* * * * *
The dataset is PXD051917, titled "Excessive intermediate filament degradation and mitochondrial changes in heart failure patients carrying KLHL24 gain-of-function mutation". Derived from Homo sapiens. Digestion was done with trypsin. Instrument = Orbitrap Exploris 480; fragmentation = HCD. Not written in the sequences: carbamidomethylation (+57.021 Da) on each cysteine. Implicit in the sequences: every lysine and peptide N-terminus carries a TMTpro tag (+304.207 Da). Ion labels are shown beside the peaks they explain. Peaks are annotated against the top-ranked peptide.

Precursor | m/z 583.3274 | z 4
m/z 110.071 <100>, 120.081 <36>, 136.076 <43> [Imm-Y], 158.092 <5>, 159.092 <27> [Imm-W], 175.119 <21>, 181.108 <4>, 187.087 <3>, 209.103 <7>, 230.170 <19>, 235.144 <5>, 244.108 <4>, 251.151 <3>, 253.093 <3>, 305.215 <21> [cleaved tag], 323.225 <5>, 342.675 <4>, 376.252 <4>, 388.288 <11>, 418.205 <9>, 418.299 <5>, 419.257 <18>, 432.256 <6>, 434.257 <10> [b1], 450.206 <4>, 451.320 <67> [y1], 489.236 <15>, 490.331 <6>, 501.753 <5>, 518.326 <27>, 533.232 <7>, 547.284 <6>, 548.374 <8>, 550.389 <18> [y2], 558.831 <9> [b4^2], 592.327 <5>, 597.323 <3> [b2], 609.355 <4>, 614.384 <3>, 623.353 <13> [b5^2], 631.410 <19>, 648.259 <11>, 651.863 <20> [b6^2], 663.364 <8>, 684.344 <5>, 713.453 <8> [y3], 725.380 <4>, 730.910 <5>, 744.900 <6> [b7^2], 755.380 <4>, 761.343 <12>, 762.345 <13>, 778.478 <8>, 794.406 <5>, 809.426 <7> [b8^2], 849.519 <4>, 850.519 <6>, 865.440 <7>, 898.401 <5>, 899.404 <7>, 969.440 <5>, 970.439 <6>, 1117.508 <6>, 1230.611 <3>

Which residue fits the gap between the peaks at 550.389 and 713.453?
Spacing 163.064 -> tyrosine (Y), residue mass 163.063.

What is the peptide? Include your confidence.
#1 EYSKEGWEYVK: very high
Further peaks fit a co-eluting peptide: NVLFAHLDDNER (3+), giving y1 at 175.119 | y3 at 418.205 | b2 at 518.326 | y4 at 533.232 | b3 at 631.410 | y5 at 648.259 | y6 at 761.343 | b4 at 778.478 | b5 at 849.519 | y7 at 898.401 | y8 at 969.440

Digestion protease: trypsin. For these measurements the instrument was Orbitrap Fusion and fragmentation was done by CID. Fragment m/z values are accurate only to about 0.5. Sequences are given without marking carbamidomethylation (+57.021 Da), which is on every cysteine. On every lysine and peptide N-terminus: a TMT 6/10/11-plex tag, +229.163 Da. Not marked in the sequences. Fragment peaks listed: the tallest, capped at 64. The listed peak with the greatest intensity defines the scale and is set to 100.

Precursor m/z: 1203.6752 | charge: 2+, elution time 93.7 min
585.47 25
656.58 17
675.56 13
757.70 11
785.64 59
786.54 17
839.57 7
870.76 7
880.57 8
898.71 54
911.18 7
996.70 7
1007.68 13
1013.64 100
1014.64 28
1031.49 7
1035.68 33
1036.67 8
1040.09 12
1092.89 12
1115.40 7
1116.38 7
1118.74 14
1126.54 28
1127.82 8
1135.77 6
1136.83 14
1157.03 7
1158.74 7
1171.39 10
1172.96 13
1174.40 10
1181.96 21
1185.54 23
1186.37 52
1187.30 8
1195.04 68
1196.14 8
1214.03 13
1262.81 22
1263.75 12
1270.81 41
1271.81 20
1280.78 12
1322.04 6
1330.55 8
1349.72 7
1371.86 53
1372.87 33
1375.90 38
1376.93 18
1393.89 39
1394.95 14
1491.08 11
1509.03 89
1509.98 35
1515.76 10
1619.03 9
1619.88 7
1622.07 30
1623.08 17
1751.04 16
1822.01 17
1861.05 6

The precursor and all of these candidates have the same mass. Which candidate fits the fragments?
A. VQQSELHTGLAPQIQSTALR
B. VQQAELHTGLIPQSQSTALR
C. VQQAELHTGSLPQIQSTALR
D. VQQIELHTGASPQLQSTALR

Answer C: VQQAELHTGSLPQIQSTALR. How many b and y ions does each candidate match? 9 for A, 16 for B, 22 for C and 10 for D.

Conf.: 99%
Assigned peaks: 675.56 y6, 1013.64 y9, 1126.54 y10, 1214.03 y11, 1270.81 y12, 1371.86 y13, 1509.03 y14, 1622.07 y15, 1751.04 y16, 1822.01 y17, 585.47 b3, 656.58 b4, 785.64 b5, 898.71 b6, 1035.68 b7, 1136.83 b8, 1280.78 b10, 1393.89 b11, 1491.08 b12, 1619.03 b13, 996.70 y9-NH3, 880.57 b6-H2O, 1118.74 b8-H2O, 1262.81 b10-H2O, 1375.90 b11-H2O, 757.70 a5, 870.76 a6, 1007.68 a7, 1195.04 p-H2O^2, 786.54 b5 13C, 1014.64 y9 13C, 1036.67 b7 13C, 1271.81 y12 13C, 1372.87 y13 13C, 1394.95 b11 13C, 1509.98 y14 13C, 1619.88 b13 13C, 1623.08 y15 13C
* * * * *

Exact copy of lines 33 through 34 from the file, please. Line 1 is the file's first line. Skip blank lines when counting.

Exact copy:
1118.74 14
1126.54 28